Baltimore Times Receives PayPal Grant

The Baltimore Times is among the latest Black-owned businesses to have received a generous $10,000 grant from PayPal. Earlier this summer, the Internet giant issued a $530 million pledge to provide support for Black-owned businesses.

“I’m grateful for the PayPal grant for $10,000, which is intended to help you pay your mortgage, taxes, and other bills,” said Baltimore Times Publisher Joy Bramble. “The grant came at the right time for us.”

In partnership with the Association for Enterprise Opportunity (AEO), the PayPal Empowerment Grants for Black Business Program awarded up to $10,000 to more than 1,000 African American-owned businesses affected by COVID-19 and civil unrest.

The funds are earmarked to help companies avert layoffs, repair any property damage, cover operational costs, purchase new products and services, and assist with marketing.

“We recognize the critical challenge of access to capital that Black-owned businesses face.

Please know that this grant program is part of a larger commitment from PayPal to invest in Black and minority- owned businesses and communities,” PayPal officials said in a statement.

In June, PayPal announced a $530 million pledge to provide support for Black-owned businesses and start-ups. Part of the pledge included the $10,000 grants to 1,000 businesses.

“For far too long, Black people in America have faced deep-seated injustice and systemic economic inequality,” Dan Schulman, president and CEO of PayPal stated. “Black lives matter and we need to drive transformative change. We must take decisive action to close the racial wealth gap that sustains this profound inequity.”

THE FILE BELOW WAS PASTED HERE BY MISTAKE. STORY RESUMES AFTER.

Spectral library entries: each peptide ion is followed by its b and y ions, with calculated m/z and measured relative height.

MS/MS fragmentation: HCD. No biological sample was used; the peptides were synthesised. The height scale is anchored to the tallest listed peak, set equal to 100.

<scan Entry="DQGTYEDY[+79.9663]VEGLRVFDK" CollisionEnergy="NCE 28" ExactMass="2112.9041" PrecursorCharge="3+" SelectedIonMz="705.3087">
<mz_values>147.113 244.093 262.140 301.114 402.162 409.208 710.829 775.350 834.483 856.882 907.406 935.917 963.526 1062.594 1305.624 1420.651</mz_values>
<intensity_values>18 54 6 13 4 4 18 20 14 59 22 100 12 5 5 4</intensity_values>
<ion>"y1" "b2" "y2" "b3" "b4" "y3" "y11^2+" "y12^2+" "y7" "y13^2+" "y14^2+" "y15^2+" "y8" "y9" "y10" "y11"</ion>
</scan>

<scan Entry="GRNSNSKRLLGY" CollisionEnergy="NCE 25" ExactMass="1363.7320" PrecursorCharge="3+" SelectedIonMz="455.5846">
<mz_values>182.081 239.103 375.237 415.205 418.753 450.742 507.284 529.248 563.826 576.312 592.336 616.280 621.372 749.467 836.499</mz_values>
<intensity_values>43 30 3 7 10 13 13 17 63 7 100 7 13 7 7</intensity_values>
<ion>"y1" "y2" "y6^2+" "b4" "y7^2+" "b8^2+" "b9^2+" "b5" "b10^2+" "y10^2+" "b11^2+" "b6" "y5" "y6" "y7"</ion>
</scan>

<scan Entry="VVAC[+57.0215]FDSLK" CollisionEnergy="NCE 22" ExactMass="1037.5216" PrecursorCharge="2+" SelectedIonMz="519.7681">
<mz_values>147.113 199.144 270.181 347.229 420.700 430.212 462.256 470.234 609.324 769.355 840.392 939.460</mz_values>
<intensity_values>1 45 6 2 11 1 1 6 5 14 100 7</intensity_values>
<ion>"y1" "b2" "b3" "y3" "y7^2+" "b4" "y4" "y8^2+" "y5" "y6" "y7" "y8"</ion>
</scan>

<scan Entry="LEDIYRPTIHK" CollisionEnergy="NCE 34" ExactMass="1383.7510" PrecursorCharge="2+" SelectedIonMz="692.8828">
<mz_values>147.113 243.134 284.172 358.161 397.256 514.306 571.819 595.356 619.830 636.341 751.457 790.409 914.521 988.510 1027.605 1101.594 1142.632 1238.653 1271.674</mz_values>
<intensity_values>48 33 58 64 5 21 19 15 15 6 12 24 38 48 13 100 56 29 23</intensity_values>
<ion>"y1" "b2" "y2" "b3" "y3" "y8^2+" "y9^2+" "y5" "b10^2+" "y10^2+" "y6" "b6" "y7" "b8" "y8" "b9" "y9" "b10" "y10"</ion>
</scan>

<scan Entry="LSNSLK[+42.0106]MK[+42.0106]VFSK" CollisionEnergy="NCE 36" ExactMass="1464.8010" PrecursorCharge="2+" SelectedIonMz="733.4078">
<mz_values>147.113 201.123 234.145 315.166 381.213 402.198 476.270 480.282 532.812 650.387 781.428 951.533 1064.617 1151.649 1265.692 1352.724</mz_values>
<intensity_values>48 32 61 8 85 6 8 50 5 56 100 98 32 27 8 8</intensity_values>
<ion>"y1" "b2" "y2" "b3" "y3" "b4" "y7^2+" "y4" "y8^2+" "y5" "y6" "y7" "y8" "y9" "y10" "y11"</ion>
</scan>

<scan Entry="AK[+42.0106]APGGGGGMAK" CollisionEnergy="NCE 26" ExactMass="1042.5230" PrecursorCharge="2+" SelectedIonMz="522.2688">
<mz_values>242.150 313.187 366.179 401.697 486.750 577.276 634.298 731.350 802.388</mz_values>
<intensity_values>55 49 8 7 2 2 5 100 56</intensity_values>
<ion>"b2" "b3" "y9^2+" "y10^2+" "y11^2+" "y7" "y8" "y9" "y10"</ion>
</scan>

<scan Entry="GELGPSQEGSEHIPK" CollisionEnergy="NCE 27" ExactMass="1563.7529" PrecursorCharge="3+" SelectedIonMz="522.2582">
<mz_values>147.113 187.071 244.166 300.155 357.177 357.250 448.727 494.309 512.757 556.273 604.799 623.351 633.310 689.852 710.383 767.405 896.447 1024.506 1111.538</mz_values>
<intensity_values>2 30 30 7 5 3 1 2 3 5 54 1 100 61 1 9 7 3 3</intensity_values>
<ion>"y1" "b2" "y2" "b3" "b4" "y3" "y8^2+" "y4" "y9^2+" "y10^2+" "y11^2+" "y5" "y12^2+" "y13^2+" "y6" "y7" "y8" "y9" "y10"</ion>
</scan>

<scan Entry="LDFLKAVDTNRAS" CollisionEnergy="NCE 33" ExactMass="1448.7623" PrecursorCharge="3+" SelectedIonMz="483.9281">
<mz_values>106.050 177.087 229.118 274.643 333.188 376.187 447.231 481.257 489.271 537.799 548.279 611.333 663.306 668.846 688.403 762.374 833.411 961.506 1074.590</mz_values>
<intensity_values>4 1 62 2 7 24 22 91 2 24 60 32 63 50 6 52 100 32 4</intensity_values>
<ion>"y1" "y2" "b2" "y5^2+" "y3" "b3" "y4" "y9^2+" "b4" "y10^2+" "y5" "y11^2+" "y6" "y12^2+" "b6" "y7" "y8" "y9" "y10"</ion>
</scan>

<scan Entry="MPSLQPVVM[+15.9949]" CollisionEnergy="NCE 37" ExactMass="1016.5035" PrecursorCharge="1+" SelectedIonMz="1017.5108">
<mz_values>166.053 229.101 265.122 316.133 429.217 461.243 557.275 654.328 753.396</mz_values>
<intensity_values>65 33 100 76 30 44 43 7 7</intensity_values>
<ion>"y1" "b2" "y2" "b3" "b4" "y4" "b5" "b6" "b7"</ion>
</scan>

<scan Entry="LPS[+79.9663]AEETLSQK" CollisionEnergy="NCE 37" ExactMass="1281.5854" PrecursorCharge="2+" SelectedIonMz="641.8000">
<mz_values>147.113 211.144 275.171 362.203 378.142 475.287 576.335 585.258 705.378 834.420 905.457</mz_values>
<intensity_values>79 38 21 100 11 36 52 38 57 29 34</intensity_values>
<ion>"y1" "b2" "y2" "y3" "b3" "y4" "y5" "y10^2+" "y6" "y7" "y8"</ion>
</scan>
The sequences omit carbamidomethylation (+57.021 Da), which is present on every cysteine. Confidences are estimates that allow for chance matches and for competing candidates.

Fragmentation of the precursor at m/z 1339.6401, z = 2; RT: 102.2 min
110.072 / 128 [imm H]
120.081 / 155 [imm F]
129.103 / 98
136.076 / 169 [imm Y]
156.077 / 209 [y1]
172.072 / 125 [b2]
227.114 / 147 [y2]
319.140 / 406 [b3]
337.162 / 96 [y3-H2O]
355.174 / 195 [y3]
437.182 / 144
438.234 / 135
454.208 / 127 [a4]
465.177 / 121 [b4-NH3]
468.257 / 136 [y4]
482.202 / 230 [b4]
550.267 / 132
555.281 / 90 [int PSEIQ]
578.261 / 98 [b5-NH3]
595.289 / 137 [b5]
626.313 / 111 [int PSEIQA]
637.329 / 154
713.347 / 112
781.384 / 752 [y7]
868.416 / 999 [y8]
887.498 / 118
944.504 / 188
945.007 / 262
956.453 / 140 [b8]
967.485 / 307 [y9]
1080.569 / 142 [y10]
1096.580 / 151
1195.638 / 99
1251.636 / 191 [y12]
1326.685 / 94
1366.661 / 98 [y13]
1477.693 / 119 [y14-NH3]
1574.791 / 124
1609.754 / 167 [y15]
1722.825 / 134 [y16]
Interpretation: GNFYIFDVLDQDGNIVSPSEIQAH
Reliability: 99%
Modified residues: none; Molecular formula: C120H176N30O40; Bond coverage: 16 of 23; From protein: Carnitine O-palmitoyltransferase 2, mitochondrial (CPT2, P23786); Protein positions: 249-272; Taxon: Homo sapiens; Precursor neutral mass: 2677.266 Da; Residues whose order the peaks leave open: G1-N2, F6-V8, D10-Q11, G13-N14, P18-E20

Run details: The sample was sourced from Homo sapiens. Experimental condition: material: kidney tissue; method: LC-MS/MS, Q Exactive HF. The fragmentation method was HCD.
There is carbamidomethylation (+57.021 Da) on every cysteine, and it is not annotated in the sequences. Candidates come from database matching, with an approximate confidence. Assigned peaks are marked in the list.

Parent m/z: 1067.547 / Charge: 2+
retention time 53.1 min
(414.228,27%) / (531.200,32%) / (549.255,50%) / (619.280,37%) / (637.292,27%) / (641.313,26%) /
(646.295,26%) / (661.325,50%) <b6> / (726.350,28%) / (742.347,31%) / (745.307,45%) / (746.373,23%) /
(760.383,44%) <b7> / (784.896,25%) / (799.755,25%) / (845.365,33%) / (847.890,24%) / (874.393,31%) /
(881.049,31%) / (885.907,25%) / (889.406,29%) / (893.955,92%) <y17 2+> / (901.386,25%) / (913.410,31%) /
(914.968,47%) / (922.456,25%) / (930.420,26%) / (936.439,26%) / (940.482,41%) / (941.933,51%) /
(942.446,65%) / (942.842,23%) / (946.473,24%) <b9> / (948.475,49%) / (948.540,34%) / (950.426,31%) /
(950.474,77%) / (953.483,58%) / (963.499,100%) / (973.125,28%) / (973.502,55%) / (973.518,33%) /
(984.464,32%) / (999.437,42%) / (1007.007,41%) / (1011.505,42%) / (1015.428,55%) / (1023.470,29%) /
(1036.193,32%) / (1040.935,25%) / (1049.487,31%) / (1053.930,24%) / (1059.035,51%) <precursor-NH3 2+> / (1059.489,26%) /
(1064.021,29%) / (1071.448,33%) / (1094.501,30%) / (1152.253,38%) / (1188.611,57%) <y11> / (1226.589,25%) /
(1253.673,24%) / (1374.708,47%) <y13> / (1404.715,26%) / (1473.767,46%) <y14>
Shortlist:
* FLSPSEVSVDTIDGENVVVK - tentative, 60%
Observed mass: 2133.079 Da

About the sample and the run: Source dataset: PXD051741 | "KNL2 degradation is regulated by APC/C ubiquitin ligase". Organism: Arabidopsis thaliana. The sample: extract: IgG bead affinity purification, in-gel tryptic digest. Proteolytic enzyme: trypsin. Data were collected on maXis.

Schulman continued: “PayPal is uniquely positioned to help in this area, and we are committed to doing our part to address the unacceptable racial divide by advancing a more just economy and society.

“We’ve listened to leaders in the Black community about the challenges facing Black business owners and the support and investments needed to sustain Black-owned businesses and create long-term economic opportunity.”

The company’s commitment includes short-term, medium-term, and long-term investments in the community, including:

$10 million fund for empowerment grants to Black-owned businesses impacted by COVID-19 or civil unrest. These grants will provide direct support to business owners to cover expenses related to stabilizing and reopening their businesses.

$5 million fund for program grants and employee matching gifts for PayPal’s nonprofit community partners that are working to strengthen Black business owners by providing them with microloans, technical assistance, information, mentoring and access to digital solutions to speed their recovery from the impact of the pandemic.

The company said it would expand the PayPal Gives Employee Matching Gifts program. PayPal will match $2 for every $1 employees donate and $10 for every volunteer hour dedicated to racial and economic justice efforts in local communities, up to $500,000.

$500 million commitment to create an economic opportunity fund to support and strengthen Black and underrepresented minority businesses and communities over the long term, and designed to help drive financial health, access and generational wealth creation.

“AEO advocates for economic inclusion and works to create transformational change in the marketplace for small businesses,” said Connie Evans, the president and CEO of AEO. “Now, more than ever, it’s critical to invest in Black-owned businesses, create a more equitable system and break through the barriers that have historically challenged Black business ownership and wealth creation.”